Dan Ross (American football)
Daniel R. Ross (February 9, 1957 – May 16, 2006) was a professional American football tight end who played for the Cincinnati Bengals (1979–1985), the Seattle Seahawks (1985), and the Green Bay Packers (1986). He also played for the New Orleans/Portland Breakers of the USFL in 1984–1985.
|Born:||February 9, 1957|
Malden, Massachusetts, U.S.
|Died:||May 16, 2006 (aged 49)|
Haverhill, Massachusetts, U.S.
|NFL Draft:||1979 / Round: 2 / Pick: 30|
|Career highlights and awards|
|Career NFL statistics|
Ross played football at Northeastern University in Boston, Massachusetts from 1975 to 1978. He was named first-team selection on the College Football All-America Team in his senior year of 1978 while serving as team captain. He also earned the Bulger Lowe Award as the outstanding player in New England and the Harry Agganis Award as New England's outstanding senior.
Ross left Northeastern as the Huskies' all-time leader in receptions (153), receiving touchdowns (13) and receiving yards (2,343). He also set the single-season records for those categories as well, with 68 receptions for 988 yards and seven touchdowns in his senior season. After his senior year, Northeastern retired jersey No. 84 in his honor.
After graduating college in 1979, he was selected by the Cincinnati Bengals with the 30th pick in the second round of the 1979 NFL Draft. Ross' best season was in 1981, when he totaled 71 receptions for 910 yards and five touchdowns, helping lead the Bengals to Super Bowl XVI. His 71 receptions were a single-season franchise record, and would remain so until Carl Pickens had 99 in 1995.
Ross had an outstanding performance in the Super Bowl, with a record 11 receptions for 104 yards and two touchdowns. His receptions, receiving yards, and receiving touchdowns were all the most by a tight end in Super Bowl history. However, the Bengals lost to the San Francisco 49ers, 26-21, preventing Ross from being the likely winner of the Super Bowl MVP award.
In addition to his impressive Super Bowl performance, Ross was the Bengals' leading receiver in both playoff wins that year, with six receptions for 71 yards in their 28-21 win over the Buffalo Bills and five receptions for 69 yards in their AFC title win over the San Diego Chargers, a game known as the Freezer Bowl and the coldest game ever played in the NFL.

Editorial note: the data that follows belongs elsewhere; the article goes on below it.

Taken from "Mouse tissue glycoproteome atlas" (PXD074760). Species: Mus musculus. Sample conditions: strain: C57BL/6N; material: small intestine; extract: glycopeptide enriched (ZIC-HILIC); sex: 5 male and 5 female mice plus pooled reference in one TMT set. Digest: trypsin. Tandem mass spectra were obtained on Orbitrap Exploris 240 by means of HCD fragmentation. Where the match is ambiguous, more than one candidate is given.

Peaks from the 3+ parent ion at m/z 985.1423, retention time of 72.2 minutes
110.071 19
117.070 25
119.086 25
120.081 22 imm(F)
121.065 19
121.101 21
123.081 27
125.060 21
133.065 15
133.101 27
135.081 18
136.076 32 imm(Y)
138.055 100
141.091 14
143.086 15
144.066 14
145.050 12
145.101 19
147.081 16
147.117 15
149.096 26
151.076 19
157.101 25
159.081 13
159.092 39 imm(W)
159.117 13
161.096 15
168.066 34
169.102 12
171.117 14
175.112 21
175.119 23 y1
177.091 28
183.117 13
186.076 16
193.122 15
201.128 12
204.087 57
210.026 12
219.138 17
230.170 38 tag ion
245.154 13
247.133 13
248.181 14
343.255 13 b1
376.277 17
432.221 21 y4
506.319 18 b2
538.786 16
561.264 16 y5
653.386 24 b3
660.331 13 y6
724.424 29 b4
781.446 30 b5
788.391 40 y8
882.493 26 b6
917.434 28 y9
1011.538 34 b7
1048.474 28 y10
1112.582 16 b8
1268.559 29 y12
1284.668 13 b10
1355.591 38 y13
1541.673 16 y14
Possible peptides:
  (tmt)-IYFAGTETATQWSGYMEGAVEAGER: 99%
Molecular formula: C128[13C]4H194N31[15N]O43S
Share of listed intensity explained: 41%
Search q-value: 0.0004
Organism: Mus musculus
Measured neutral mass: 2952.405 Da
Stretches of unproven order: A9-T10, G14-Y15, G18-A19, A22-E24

Ross joined the Green Bay Packers for the following season, and then retired in 1987.
In his eight NFL seasons, Ross recorded 290 receptions for 3,419 receiving yards and 19 touchdowns.
Ross later said that as a veteran of a small college not known for its football program, he was grateful for a chance to play in the big leagues. "Just getting drafted was a thrill. You don't expect it from the school I went to. At the time, you don't expect to play in the National Football League, and especially somebody taking you with the 30th overall pick. It's like 'oh geez they must see something I don't'."
Ross later became president and co-owner of WPWB, an independent TV station in Riviera Beach, Florida. He was owner and president of Power House Supply, while also coaching Pop Warner Football and participating in charity golf tournaments.
In 2004, he was enshrined into the College Football Hall of Fame. Northeastern University also recognized the achievement with a halftime ceremony honoring Ross at the October 9, 2004 home game against Villanova University. He was the first Northeastern University player enshrined in the College Football Hall of Fame.
Dan Ross died at age 49 on May 16, 2006, after collapsing at his home in Atkinson, New Hampshire, shortly after returning from jogging. He died at Merrimack Valley Hospital in Haverhill, Massachusetts.
He was survived by his wife, Joan, and two children, Jillian, then 23, and Dan Jr., then 22.
Ross's record 11 receptions in a Super Bowl was eventually shared by three other players:
- "Tight Ends Ross, Young To Receive On-Campus Salutes". footballfoundation.org. October 8, 2004.
- Ludwig, Chick. Cincinnati Bengals, The Legends. Willmington, Ohio: Orange Frazer P, 2004. ISBN 1-882203-38-0 page 141
- Associated Press, "Super Bowl record-setter Ross dies at 49"